How the Pandemic Has Changed the Way Millennials and Gen Zs Think About Money
Sep 5, 2021   •   Cristina Morales
8List.ph is published by ID8, Inc.
Sep 5, 2021   •   Cristina Morales
The Philippines is in the middle of the longest lockdown in the world. Some of us have learned how to cope, many of us are still struggling, but all of us have been affected in one way or another. According to a recent report, the challenges brought about by the pandemic have affected the way Filipino millennials and Gen Zs deal with money and their personal wellness.
In a report titled “Know Your Ys and Zs: A closer look at the financial and mental well-being of Filipino Millennials and Generation Z in the time of COVID-19”, Manulife surveyed 500 respondents across the Philippines between April and May 2021 to better understand the attitudes and habits of younger generations towards finance and personal wellbeing. Here are just some of their findings.
Pre-pandemic, YOLO was the battle cry of young people who threw caution to the wind. Now, we’re all hyper-aware of the fact that you only live once — so that means we better get our sh*t together before we mess things up.
According to Melissa Henson, Chief Marketing Officer of Manulife Philippines, millennials (aged 25-40) and Gen Zs (aged 15-24) have drastically changed their attitudes towards money. This volatile time, she says, has “accelerat[ed] their desire for financial stability.”
According to Manulife’s new study, the top concerns that Millennials and Generation Z are grappling with during the pandemic are:
Because of these stressors, we’re prioritizing our health and saving more. 87% of Millennials and Gen Z are worried about the future, so most are saving so they can create a safety net.
Worries about debt and the looming possibility of job loss are also getting to working Gen Z and Millennials’ mental health. How are they coping?
Gen Zs, in particular, are practicing various ways to improve their mental health, with the most common activities being:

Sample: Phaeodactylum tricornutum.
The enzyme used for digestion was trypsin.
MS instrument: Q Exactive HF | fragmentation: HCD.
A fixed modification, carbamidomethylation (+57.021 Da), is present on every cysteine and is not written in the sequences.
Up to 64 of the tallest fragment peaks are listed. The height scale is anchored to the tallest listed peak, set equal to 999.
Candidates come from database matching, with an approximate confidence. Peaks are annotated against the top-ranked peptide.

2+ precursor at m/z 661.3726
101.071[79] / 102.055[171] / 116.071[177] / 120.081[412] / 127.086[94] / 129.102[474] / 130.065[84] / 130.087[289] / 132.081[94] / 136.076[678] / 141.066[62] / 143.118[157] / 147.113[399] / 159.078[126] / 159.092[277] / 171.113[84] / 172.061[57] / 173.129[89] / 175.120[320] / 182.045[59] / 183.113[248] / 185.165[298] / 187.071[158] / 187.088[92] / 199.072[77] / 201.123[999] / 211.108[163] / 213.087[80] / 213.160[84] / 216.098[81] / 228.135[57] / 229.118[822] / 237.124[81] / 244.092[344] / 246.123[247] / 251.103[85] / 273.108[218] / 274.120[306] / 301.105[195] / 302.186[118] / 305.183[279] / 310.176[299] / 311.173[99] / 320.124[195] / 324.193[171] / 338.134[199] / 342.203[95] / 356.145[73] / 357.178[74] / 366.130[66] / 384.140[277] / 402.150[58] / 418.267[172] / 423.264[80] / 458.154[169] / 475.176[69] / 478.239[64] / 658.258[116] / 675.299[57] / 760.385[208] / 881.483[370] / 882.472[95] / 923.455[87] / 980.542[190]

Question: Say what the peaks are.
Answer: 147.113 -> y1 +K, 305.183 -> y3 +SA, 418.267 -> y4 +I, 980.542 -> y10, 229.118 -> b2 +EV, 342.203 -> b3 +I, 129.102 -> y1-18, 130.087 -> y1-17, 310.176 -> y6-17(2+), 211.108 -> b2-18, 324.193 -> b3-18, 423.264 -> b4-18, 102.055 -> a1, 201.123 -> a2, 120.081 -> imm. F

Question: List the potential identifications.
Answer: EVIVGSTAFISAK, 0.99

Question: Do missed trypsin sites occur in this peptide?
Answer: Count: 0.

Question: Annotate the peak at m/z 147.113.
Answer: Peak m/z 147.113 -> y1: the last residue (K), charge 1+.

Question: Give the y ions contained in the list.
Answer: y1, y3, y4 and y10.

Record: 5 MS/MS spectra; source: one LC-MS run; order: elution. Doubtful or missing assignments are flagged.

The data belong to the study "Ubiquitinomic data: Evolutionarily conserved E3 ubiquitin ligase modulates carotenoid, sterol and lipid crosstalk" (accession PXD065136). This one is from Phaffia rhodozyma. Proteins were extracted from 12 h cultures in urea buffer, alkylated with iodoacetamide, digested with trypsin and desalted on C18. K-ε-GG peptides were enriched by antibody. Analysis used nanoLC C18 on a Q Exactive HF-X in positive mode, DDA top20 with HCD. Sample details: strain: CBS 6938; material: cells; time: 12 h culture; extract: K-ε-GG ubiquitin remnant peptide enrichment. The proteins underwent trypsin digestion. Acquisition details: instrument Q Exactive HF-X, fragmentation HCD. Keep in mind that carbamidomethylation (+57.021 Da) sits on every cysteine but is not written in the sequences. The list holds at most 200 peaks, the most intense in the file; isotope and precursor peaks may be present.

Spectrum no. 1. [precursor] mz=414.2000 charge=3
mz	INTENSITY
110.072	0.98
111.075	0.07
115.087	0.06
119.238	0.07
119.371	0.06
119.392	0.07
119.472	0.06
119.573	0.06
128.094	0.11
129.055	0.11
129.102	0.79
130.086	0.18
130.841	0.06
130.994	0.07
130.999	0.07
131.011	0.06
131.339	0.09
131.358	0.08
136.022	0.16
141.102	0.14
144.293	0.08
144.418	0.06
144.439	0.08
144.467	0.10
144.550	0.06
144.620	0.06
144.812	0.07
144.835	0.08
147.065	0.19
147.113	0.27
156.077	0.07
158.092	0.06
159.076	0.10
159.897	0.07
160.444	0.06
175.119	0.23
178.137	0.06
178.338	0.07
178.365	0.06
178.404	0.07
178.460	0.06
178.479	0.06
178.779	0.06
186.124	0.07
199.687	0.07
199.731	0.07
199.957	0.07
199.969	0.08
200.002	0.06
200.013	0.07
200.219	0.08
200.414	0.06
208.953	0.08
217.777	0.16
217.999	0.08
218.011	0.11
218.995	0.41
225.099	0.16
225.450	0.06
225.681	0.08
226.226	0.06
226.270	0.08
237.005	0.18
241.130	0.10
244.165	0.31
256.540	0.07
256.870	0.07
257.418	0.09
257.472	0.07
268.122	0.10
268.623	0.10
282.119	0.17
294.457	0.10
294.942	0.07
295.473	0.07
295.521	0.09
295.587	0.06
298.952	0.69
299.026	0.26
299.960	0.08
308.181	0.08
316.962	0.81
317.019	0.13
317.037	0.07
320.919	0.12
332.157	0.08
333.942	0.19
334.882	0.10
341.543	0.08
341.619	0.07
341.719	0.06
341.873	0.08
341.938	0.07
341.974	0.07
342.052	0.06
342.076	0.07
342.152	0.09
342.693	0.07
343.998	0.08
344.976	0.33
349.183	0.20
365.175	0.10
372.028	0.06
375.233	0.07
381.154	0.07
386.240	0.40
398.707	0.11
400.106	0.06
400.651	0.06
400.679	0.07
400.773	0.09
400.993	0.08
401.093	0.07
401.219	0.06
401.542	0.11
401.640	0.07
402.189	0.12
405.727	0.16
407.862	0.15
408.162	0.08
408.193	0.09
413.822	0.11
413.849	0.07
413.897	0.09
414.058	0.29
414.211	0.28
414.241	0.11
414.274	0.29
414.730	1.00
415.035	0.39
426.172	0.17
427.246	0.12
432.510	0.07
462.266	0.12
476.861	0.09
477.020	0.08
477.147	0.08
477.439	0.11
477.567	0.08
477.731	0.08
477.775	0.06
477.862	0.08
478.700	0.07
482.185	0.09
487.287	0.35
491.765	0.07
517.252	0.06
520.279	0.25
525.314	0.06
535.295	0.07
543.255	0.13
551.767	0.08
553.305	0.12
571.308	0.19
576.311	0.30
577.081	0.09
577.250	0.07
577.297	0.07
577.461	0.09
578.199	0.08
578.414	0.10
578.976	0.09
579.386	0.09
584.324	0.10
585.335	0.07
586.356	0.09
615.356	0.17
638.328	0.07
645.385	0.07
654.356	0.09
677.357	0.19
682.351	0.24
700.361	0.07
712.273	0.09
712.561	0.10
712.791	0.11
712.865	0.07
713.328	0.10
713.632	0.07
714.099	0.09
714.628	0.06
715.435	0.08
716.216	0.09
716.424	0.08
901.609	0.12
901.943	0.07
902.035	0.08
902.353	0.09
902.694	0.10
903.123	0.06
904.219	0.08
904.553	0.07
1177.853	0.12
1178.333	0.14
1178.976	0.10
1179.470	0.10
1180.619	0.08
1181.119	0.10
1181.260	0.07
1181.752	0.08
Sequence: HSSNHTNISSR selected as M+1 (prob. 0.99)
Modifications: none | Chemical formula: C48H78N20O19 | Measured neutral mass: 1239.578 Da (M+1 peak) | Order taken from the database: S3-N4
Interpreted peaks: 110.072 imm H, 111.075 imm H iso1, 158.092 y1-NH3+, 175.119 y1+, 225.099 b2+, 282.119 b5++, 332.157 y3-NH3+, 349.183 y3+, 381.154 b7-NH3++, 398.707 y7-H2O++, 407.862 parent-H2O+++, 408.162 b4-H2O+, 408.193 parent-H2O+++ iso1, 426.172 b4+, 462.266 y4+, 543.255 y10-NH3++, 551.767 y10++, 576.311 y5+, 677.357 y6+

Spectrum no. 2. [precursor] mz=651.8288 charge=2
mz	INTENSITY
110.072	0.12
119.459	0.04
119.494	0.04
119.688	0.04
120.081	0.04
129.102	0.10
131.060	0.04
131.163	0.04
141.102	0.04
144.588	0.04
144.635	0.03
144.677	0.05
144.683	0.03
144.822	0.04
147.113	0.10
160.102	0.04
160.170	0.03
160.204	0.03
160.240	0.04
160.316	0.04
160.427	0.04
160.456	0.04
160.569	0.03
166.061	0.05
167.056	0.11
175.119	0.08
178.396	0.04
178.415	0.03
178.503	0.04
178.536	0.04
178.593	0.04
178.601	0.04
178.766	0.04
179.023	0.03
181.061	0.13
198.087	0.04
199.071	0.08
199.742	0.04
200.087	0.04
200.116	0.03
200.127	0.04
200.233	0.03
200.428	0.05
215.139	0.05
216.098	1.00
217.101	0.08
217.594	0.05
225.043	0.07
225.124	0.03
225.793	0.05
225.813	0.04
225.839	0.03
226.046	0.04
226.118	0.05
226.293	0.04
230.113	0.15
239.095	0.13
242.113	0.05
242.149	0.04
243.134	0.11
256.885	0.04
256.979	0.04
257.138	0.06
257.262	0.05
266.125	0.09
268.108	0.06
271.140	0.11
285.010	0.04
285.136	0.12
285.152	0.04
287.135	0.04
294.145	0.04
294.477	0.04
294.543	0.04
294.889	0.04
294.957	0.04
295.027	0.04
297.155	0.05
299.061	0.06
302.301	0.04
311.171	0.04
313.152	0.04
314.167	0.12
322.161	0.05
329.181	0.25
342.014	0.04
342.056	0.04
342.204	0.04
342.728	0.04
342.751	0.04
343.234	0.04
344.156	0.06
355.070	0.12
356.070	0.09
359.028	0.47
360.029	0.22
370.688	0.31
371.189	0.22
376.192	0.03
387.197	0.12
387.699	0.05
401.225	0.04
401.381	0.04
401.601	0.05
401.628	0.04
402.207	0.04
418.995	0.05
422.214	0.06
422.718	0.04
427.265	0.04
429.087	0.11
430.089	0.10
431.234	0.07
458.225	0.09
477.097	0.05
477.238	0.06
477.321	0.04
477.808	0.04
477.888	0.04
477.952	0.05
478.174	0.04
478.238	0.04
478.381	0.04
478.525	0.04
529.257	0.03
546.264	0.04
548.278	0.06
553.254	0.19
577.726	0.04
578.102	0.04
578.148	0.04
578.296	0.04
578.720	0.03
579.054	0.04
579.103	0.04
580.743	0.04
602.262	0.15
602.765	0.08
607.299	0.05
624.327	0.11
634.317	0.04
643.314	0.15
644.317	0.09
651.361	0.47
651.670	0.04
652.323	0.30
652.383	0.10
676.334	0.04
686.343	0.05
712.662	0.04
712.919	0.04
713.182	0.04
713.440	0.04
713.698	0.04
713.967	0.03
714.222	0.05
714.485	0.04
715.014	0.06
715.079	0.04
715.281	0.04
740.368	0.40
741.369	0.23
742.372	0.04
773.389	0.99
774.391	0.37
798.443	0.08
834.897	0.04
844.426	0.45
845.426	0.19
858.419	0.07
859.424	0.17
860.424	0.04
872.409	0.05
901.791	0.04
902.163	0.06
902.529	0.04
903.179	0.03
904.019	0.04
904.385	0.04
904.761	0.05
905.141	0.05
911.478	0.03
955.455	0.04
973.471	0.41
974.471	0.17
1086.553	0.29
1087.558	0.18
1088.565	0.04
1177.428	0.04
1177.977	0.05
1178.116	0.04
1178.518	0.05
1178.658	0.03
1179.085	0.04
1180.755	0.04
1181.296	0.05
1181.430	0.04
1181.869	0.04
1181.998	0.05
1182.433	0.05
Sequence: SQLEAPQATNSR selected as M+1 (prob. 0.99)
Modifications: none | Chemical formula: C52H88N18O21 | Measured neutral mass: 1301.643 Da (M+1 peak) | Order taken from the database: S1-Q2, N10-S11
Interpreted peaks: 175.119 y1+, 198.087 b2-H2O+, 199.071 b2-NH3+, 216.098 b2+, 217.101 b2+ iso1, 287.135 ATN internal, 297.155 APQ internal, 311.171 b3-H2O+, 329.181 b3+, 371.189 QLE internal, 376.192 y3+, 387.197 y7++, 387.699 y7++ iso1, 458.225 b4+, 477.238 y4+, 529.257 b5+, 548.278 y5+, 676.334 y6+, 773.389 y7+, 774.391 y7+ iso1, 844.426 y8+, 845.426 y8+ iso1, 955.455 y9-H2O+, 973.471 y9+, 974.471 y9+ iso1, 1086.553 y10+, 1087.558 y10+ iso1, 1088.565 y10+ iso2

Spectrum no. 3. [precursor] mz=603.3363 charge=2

Because Millennials and Gen Zs feel like they have limited funds and job opportunities, 77% of them are prioritizing spending money on necessities than wants. 82% want to avoid debt or taking loans as much as possible, and 82%^ save money every pay period. 75% follow a monthly budget, and 87% avoid going over their budget.
Even though Millennials and Gen Zs claim that they stick to a budget and try to save at least 25% of their savings, in reality, they are only able to save around 10% of their income.
Though they might not have reached their savings goal, 81% of the surveyed Millennials and Gen Zs have started taking steps to secure their future financially because they both believe it is important to know where their money goes.
Though they may not be financially independent yet, Gen Zs actively educating themselves and are ahead of the preceding generation. Filipino Gen Zs, on average, start saving money at 17 years old and investing at 21, while Millennials only began saving at 23 and investing at 27.
Moreover, 92% of Gen Zs plan to purchase an insurance plan in the next one to two years.
Because Millennials are now becoming more financially secure and have even started their own families, they’re becoming more conscious and deliberate in growing their money.
In addition, 67% percent of Millennials have started investing in financial instruments, 79% are looking for ways to grow their money, and 77% are exploring diversifying their portfolios to mitigate risks.
Manulife’s report did not go into how the act of saving and investing affects Millennial and Gen Z’s mental health. But other studies have shown that Millennials who buy less and save more are generally happier. And so even though many of us don’t view saving money and investing as a self-care activity, getting personal finances in order can improve mental wellness.
With this in mind, Manulife is aiming to introduce more financial products, investment solutions and initiatives that support mental wellness to better address these generations’ overall being.
“Because of the pandemic, what should have been an optimistic period in their personal and professional lives has become a chapter filled with uncertainty and concern,” Henson said. “As we strive to navigate present realities, and forge a path toward a better post-pandemic world, we find hope in the fact that younger generations of Filipinos are taking concrete steps toward making every day better for themselves and their loved ones. We aim to help them future-proof their finances, so they can achieve their aspirations and live their lives to the fullest.”
Though a chronic dabbler in whatever tickles her fancy, Cristina claims she can count her passions on one hand: feminism, literature, the environment, embroidery, and the power of a solid pop song. She lives in Uniqlo lounge pants and refuses to leave the house without a winged eye.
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